Publication

Quality scores for 32,000 genomes Public

Miriam L. Land,Doug Hyatt,Se-Ran Jun,Guruprasad H. Kora,Loren J. Hauser,Oksana Lukjancenko,David W. Ussery 2014 December 08 Standards in Genomic Sciences 2014, 9:20 doi:10.1186/1944-3277-9-20

Abstract

Background: More than 80% of the microbial genomes in GenBank are of ‘draft’ quality (12,553 draft vs. 2,679 finished, as of October, 2013). We have examined all the microbial DNA sequences available for complete, draft, and Sequence Read Archive genomes in GenBank as well as three other major public databases, and assigned quality scores for more than 30,000 prokaryotic genome sequences.

Results: Scores were assigned using four categories: the completeness of the assembly, the presence of full-length rRNA genes, tRNA composition and the presence of a set of 102 conserved genes in prokaryotes. Most (~88%) of the genomes had quality scores of 0.8 or better and can be safely used for standard comparative genomics analysis. We compared genomes across factors that may influence the score. We found that although sequencing depth
coverage of over 100x did not ensure a better score, sequencing read length was a better indicator of sequencing quality. With few exceptions, most of the 30,000 genomes have nearly all the 102 essential genes.

Conclusions: The score can be used to set thresholds for screening data when analyzing “all published genomes” and reference data is either not available or not applicable. The scores highlighted organisms for which commonly used tools do not perform well. This information can be used to improve tools and to serve a broad group of users as more diverse organisms are sequenced. Unexpectedly, the comparison of predicted tRNAs across 15,000 high quality genomes showed that anticodons beginning with an ‘A’ (codons ending with a ‘U’) are almost non-existent, with the exception of one arginine codon (CGU); this has been noted previously in the literature for a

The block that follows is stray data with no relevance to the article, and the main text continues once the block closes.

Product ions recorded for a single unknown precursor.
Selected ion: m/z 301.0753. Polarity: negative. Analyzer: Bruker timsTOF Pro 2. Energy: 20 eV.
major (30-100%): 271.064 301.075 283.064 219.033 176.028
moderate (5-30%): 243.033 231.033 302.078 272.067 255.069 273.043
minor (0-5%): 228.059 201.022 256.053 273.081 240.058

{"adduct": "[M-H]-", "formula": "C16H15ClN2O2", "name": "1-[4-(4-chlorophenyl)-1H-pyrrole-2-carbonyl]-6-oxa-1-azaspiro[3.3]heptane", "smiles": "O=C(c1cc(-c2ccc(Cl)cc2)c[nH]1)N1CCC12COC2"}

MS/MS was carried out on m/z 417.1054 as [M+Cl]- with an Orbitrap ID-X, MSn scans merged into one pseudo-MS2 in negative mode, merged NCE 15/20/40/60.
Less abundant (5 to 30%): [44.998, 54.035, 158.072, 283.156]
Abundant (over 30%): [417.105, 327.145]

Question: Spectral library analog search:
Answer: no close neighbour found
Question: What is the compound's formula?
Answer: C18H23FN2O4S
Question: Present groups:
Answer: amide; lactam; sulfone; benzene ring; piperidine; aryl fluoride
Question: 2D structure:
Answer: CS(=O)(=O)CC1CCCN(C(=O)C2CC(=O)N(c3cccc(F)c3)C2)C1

few genomes, but not with the depth found here.

Highlights

Comparison of quality scores between the data sources. For each data source, the percent of genomes within each range of scores. The number in the legend is the largest value in the range. Ranges with no genomes are not presented in the legends. The six tables are scores for (a) Sequence quality from GenBank Sources, (b) Sequence quality from Non-GenBank Sources, (c) tRNAs (one each of 20 standard amino acids), (d) rRNAs (one full size 5S, 16S, and 23S rRNA), (e) Essential Genes (102 conserved Pfam-A domains) and (f) Total combined Scores.



Rose plot of predicted tRNA anticodon frequency. Length of line from center outwards indicates relative frequency. Each quadrant corresponds to a different starting base for the anticodon. The upper right quadrant contains the anticodons that start with ‘A’ and are relatively rare.


Citation

Land et al.: Quality scores for 32,000 genomes.
Standards in Genomic Sciences 2014 9:20.